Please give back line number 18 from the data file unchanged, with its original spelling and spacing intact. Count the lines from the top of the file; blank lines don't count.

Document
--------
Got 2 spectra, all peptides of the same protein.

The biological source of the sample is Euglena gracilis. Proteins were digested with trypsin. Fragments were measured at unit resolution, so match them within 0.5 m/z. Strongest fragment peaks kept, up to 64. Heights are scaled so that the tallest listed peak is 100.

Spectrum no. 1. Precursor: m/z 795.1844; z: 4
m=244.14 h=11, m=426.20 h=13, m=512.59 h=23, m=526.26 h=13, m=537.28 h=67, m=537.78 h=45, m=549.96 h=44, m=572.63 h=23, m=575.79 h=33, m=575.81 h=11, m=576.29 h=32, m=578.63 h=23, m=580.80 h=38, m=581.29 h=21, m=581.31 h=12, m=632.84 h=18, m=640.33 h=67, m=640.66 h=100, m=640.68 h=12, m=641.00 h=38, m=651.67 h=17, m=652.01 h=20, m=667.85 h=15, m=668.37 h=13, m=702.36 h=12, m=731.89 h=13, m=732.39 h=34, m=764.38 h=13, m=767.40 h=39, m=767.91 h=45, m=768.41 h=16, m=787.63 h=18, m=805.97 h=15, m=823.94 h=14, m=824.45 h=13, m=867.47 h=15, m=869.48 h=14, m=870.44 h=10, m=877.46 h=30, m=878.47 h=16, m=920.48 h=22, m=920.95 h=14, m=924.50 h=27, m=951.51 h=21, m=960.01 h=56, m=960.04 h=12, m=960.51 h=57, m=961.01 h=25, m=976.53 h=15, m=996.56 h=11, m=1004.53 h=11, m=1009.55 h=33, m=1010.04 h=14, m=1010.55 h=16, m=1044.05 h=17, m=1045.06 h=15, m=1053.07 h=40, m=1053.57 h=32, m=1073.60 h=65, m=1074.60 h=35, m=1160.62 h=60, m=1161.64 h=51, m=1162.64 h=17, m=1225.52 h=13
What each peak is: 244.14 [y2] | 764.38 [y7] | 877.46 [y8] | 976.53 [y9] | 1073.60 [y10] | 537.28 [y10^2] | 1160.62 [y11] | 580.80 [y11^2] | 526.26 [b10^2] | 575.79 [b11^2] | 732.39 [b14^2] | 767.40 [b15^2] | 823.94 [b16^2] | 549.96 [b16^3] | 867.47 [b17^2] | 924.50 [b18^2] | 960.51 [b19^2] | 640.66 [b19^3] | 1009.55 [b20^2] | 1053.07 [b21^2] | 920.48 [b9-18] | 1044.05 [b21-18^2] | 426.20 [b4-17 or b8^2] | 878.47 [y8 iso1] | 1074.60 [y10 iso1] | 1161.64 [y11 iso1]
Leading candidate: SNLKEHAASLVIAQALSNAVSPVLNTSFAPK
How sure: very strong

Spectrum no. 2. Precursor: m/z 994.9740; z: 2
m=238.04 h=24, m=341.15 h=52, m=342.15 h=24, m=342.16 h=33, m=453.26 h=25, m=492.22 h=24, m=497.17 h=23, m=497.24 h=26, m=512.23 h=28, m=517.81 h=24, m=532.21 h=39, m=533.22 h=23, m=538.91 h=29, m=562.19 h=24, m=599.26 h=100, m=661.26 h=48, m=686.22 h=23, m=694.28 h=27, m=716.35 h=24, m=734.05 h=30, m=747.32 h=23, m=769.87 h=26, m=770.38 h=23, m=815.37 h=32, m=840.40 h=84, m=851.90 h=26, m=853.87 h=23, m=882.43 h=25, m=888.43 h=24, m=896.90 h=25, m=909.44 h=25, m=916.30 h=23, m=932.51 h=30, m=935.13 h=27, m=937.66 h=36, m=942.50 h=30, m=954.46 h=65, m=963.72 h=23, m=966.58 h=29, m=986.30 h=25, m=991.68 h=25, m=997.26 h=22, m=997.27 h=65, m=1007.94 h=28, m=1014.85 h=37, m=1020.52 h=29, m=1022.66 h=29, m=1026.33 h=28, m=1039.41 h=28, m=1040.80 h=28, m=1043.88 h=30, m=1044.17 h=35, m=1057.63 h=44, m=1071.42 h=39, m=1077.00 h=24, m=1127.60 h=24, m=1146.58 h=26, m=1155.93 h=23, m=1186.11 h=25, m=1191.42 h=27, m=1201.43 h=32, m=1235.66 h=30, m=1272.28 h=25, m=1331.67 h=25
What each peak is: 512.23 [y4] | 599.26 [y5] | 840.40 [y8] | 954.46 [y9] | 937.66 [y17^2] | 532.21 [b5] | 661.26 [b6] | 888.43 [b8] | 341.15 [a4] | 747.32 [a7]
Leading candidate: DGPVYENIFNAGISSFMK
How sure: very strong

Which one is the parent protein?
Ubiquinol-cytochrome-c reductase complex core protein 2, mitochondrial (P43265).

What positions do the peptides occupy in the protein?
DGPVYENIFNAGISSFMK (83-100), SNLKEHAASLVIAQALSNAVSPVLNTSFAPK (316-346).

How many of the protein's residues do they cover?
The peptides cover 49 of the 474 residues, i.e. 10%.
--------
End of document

The peptides cover 49 of the 474 residues, i.e. 10%.